Great ideas never date, and Deep Space Network's electronica is full of great, well-realised ideas. This German duo's time in the sun was the early to mid 1990's - ambient techno/trance's first "golden age" - when electronic dance music was spreading around the globe and ambient and downtempo offshoots flowered in abundance.
Deep Space Network
country of origin:
Ambient techno/breaks/trance, tribal, dub, samples
90's - 00's
- Earth To Infinity (1992, Silent Records/Source)
- Big Rooms (1993, Instinct/Source)
- I.F. [with Dr Atmo] (1994, Fax Records)
- I.F. 2 [with Dr Atmo] (1994, Fax Records)
Reviewed by Mike G
Great ideas never date, and Deep Space Network's electronica is full of great, well-realised ideas. This German duo's time in the sun was the early to mid 1990's - ambient techno/trance's first "golden age" - when electronic dance music was spreading around the globe and ambient and downtempo offshoots flowered in abundance. David Moufang (aka Move D) and Jonas Grossmann's short existence as a duo during this time yielded two fantastic DSN albums, as well as a number of fine collaborations with others.
The debut Earth To Infinity (1992) was originally released in 1992 on the iconic San Francisco-based Silent Records. It shows a band pulling in ideas and samples from almost every musical direction and mixing them up with breathtaking confidence; art rock, old-school ambient, easy listening pop, jazzy improvisation, progressive rock, and of course sounds from the burgeoning club techno and trance scenes of the time. Field recordings and sampled TV dialogue add additional spice. Despite this potentially overwhelming arsenal of sounds, the execution is mostly uncluttered, fairly relaxed and gently psychedelic.
The 15 minute "Memphis To Mars"is prime DSN. It starts as spacey, slow-motion jazz spiced with snippets of a blues vocal sample, before effortlessly segueing into lazy a tribal groove with flutes and an odd, swooping synthetic melody. The myriad of spoken samples on "Soylent Green" seem to be suggesting a political point - the track veers from music at one point into pure sound collage - but the pretty bleeps and drones win the day, topped off by some highly effective violin solos. The only thing about Earth To Infinity that's dated is the reckless attitude to sampling so typical of the era; sampling both Led Zeppelin and The Doors on a single track these days would very quickly attract the wrath of the copyright cartels.
The duo's second album Big Rooms (1994) preserves the first album's freestyle approach but with its own fresh ideas. A more percussive approach is evident on some tracks and the results are compelling. The duo smartly opts for complex, tribal-flavoured rhythms on "Zen La" and "The Beyond Within", whereas many other artists would have stuck with more prosaic 4/4 techno patterns or simple breaks. Somewhat less melodic is the shuffling breakbeat of "Doors Of Perception" and squelchy techno of "Psycho Path", both which skirt the borders of atonality and dissonance with such endearing strangeness that repeated listens only reveal further depths.
The two albums I.F. (1994) and I.F. 2 (1994) - the name being short for Intergalactic Federation - were made with fellow German artist Dr Atmo for Fax Records and feature longer tracks, offering a bigger canvas for Moufang and Grossmann to work on. These are powerful collaborations with Atmo - a lover of shadowy, cosmic Eastern melodies and percussion - where the whole ends up something greater than the sum of the parts.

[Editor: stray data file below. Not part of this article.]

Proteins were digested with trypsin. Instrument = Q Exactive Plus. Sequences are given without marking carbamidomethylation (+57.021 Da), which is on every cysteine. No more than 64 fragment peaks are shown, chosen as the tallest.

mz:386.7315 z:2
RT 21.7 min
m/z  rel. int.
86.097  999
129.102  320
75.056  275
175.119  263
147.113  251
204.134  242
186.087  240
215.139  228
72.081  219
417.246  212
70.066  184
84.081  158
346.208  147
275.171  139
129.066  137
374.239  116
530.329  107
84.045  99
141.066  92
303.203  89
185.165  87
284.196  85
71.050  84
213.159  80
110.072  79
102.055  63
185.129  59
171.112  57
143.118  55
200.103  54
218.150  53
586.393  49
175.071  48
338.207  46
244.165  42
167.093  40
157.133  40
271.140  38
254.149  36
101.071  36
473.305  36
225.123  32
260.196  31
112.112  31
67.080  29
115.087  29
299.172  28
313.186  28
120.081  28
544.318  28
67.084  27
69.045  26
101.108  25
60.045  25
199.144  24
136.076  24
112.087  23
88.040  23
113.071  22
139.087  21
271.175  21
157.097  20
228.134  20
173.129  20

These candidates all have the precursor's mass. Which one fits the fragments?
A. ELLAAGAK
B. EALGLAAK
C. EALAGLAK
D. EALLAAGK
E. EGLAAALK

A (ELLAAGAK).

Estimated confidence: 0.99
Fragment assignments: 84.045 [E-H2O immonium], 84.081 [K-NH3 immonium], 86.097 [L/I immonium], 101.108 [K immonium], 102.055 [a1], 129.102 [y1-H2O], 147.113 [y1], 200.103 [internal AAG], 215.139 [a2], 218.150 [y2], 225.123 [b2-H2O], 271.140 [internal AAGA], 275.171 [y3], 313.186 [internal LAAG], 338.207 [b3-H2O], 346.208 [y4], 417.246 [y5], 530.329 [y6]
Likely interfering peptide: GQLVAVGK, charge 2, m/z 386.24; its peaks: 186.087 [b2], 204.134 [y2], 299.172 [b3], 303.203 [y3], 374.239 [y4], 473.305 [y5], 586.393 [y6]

I.F. contains the extraordinary "Ten Waves", a 25 minute psychedelic blissfest of bleeps, radio & TV samples and spacey melodies driven by a tabla drums and a steady, almost jazzy two-chord progression. This stoned masterpiece was a staple in dance party chill spaces in the 90's and stands up brilliantly today, every bit the equal of other extended chillout classics of the era like The Orb's "A Huge And Evergrowing Pulsating Brain". A little darker but equally intoxicating are "Kisy Loa" from the same album and the gorgeous, pulsing "Underwater" from the more dub-flavoured I.F. 2. Both these tracks in many ways represent the classic Fax Records ambient sound: soft edged bleeps, polyrhythmic patterns grounded with deep bass, and alternately warm and dark-edged chord progressions. And space. Lots of space.
...and the rest
Two non-essential DPN albums may also be of interest to fans.
Deep Space Network meets Higher Intelligence Agency (1996) is a collaboration with UK composer Bobby Bird in the realm of almost pure "bleep" ambient techno, a sound that was often associated during the 90's with pioneering electronic label Warp Records. Heavily percussive and intricate, its a decent example of the style without being outstanding.
Raise This Flap (2004) seemed to appear out of nowhere after a long period of silence. It's a funky but rather bloodless collection of downtempo techno and hip hop breaks. If anything it's a a fairly typical example of bedroom techno's retreat from melody, tonality and psychedelia after the 1990's in favour of cold, quirky dissonance and digital noise. The style has it's fans, but if you really want to pick up where DSP's eclectic and trippy sound left off, then the output of labels like Emit Records, Interchill and Aleph Zero are better places to start, as well as some of Moufang's many releases on Fax Records.